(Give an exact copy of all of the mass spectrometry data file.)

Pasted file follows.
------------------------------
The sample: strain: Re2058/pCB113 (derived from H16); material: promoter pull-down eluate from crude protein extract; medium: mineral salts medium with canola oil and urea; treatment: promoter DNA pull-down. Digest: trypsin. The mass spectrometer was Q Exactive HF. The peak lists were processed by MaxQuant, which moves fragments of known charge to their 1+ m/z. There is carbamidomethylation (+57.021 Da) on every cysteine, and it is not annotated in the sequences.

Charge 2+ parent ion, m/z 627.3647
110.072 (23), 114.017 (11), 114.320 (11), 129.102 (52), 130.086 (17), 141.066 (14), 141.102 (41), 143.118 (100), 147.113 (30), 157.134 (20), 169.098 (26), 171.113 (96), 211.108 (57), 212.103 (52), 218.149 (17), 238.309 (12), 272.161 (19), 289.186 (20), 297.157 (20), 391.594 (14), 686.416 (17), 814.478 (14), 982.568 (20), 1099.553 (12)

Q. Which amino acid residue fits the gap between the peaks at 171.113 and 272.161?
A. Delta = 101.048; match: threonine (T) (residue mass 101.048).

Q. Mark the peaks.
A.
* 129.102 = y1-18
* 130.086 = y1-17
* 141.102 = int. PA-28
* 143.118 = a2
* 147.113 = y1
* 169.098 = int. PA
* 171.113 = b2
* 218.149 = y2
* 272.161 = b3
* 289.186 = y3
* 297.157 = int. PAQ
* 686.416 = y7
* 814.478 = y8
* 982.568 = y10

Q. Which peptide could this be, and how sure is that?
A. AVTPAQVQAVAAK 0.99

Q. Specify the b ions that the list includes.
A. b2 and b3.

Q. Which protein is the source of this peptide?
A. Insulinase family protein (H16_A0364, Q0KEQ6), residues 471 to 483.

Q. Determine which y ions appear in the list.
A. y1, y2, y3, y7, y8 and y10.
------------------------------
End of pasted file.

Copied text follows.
The sample: strain: Re2058/pCB113 (derived from H16); material: promoter pull-down eluate from crude protein extract; medium: mineral salts medium with canola oil and urea; treatment: promoter DNA pull-down. Digest: trypsin. The mass spectrometer was Q Exactive HF. The peak lists were processed by MaxQuant, which moves fragments of known charge to their 1+ m/z. There is carbamidomethylation (+57.021 Da) on every cysteine, and it is not annotated in the sequences.

Charge 2+ parent ion, m/z 627.3647
110.072 (23), 114.017 (11), 114.320 (11), 129.102 (52), 130.086 (17), 141.066 (14), 141.102 (41), 143.118 (100), 147.113 (30), 157.134 (20), 169.098 (26), 171.113 (96), 211.108 (57), 212.103 (52), 218.149 (17), 238.309 (12), 272.161 (19), 289.186 (20), 297.157 (20), 391.594 (14), 686.416 (17), 814.478 (14), 982.568 (20), 1099.553 (12)

Q. Which amino acid residue fits the gap between the peaks at 171.113 and 272.161?
A. Delta = 101.048; match: threonine (T) (residue mass 101.048).

Q. Mark the peaks.
A.
* 129.102 = y1-18
* 130.086 = y1-17
* 141.102 = int. PA-28
* 143.118 = a2
* 147.113 = y1
* 169.098 = int. PA
* 171.113 = b2
* 218.149 = y2
* 272.161 = b3
* 289.186 = y3
* 297.157 = int. PAQ
* 686.416 = y7
* 814.478 = y8
* 982.568 = y10

Q. Which peptide could this be, and how sure is that?
A. AVTPAQVQAVAAK 0.99

Q. Specify the b ions that the list includes.
A. b2 and b3.

Q. Which protein is the source of this peptide?
A. Insulinase family protein (H16_A0364, Q0KEQ6), residues 471 to 483.

Q. Determine which y ions appear in the list.
A. y1, y2, y3, y7, y8 and y10.